Definition of regenerate in English:

regenerate

verb

[WITH OBJECT]
Pronunciation: /rəˈjenəˌrāt/
  • 1 (of a living organism) regrow (new tissue) to replace lost or injured tissue.

    ‘a crab in the process of regenerating a claw’
    • ‘Glucosamine is thought to be chondroprotective, as well as an agent that restores cartilage by providing the material needed for chondrocytes to regenerate cartilage tissue.’
    • ‘A large fraction of these embryos aborted on the germination medium and were not able to regenerate plantlets.’
    • ‘The studies suggest that only embryonic cells have the potential to regenerate diseased tissues.’
    • ‘Fish and amphibians can regenerate optic nerve tissue, so Benowitz and his colleagues examined goldfish and found two compounds essential to this process.’
    • ‘What happens in this disorder is that wherever you get a bruise or a wound, instead of normal cells moving in to regenerate the skin and the flesh and heal the wound, bone forms.’
    • ‘Of practical interest to humans, said Carroll, is the salamander's ability to regenerate limbs.’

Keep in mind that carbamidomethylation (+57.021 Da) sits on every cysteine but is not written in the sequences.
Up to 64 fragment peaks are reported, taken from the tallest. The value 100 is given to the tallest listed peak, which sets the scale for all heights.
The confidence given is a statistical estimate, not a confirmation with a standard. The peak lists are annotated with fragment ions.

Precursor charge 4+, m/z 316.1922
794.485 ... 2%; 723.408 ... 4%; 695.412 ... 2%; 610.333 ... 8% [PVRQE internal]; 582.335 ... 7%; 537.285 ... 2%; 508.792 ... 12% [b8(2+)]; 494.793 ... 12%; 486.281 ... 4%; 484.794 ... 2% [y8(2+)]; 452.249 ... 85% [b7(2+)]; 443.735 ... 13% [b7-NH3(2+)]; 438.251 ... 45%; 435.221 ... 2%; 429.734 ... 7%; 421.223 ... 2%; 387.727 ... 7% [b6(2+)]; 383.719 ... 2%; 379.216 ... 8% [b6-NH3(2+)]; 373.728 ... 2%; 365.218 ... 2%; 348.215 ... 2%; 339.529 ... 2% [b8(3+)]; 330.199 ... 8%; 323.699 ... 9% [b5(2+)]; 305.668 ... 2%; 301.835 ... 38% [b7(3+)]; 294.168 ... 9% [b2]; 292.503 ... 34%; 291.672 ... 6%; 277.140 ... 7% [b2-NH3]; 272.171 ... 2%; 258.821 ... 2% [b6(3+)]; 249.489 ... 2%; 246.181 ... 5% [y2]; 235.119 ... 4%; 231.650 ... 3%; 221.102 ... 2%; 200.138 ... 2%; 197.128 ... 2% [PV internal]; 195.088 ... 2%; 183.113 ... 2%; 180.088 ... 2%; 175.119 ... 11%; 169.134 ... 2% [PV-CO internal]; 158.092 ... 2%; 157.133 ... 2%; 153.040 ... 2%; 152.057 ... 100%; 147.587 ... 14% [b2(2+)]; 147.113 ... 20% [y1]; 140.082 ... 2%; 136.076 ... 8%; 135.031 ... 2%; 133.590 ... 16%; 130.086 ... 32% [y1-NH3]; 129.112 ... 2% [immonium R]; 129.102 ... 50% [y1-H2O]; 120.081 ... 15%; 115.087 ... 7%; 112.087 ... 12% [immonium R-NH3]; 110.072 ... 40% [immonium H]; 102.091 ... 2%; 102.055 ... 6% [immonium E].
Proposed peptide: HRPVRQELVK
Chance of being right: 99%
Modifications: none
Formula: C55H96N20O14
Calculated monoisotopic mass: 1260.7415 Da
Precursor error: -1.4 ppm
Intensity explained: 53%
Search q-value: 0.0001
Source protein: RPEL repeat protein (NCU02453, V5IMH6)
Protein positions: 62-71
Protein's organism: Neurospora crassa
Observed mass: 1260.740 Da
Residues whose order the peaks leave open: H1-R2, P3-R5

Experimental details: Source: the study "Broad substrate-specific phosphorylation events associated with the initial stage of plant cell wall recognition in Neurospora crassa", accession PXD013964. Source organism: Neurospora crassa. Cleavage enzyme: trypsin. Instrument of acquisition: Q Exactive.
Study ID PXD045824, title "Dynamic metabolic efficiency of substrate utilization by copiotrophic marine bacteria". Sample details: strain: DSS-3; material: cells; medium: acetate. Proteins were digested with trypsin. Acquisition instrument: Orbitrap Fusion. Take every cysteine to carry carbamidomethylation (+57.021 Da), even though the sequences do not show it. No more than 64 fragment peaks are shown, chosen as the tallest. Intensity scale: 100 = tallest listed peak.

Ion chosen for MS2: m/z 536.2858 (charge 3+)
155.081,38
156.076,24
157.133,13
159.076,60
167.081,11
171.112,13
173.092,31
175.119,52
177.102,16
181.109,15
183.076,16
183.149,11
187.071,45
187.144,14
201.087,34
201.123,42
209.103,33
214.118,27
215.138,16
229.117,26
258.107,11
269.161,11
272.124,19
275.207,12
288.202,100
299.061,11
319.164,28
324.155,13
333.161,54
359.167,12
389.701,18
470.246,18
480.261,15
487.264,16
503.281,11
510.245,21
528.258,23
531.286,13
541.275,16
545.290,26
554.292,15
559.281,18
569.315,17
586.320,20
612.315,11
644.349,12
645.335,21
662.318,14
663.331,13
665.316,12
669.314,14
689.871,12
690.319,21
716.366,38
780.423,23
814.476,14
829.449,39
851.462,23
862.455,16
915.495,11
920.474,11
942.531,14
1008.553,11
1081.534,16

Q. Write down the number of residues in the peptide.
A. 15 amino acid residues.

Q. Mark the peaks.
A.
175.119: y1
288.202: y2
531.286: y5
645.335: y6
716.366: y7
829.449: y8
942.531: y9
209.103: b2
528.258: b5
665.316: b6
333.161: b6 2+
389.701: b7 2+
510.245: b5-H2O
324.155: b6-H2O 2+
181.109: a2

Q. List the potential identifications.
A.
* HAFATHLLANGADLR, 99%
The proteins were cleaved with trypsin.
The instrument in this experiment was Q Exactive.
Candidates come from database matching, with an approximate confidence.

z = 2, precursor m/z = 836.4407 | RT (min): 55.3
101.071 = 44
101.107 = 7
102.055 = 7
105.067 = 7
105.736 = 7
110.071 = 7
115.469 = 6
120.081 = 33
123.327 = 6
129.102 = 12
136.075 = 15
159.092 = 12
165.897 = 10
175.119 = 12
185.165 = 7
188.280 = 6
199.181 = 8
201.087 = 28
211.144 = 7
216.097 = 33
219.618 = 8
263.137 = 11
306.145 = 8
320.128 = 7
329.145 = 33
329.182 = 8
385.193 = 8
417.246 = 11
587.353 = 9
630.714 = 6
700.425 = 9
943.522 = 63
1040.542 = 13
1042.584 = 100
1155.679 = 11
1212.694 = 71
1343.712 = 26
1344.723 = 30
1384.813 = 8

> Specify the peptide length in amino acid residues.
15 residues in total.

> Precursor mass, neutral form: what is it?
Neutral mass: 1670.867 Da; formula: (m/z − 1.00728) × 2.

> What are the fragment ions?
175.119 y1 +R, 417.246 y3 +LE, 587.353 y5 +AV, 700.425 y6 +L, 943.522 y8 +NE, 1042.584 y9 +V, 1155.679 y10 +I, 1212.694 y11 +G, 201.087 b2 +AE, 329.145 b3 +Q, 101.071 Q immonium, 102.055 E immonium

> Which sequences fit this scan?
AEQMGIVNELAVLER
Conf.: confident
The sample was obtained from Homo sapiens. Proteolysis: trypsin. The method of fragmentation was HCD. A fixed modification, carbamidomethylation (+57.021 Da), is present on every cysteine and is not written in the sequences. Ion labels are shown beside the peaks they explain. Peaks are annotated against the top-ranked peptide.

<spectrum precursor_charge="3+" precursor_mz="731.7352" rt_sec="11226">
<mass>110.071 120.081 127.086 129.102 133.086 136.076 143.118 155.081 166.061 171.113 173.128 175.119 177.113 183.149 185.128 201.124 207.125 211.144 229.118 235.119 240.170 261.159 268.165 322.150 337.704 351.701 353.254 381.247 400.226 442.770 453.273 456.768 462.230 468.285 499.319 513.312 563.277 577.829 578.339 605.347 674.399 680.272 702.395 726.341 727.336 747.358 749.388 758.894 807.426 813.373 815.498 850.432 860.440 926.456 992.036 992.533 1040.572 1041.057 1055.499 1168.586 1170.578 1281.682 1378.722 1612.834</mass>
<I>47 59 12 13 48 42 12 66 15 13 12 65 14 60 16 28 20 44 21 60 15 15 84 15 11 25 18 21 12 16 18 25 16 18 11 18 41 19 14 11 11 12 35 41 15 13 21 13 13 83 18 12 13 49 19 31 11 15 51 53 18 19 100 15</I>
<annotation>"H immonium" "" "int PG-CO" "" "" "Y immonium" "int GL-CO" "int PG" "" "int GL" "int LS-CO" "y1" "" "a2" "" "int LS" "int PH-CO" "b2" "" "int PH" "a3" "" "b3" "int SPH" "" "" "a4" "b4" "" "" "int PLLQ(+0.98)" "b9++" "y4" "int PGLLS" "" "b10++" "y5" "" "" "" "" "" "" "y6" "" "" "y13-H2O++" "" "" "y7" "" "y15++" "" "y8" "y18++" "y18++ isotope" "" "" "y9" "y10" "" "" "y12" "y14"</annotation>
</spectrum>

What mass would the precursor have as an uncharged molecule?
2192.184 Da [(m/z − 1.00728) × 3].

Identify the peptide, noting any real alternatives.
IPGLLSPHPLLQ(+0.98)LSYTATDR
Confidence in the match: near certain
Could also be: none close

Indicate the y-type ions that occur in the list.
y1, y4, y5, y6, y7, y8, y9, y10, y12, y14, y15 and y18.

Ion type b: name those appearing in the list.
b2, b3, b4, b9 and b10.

• ‘‘The idea is that maybe in adults you can reactivate the pathway to regenerate tissues,’ he explains.’
    • ‘We are multicellular organisms that regenerate some of our cells continuously.’
    • ‘Finally, cell fusion events appear to be one of the mechanisms by which adult stem cells regenerate certain tissues.’
    • ‘Even more important, why can't we regenerate tissue to repair damaged organs like our heart or lungs?’
    • ‘It generally takes up to a week for your eye to regenerate the surface tissue that was removed.’
    • ‘Scientists have long known that bone marrow stem cells regenerate blood cells.’
    • ‘But just why some animals can regenerate while others are unable to do so is not clear.’
    • ‘They could quickly regenerate their missing limbs, and whatever had fallen off was still usable.’
    • ‘The drug, called Tissuegene-C, is used to treat degenerative arthritis, also known as osteoarthritis, by helping regenerate cartilage in joints.’
    • ‘If humans could undo differentiation, though, doctors might not have to hunt for rare and elusive stem cells within the body or try to force stem cells from one tissue to regenerate tissue of another type.’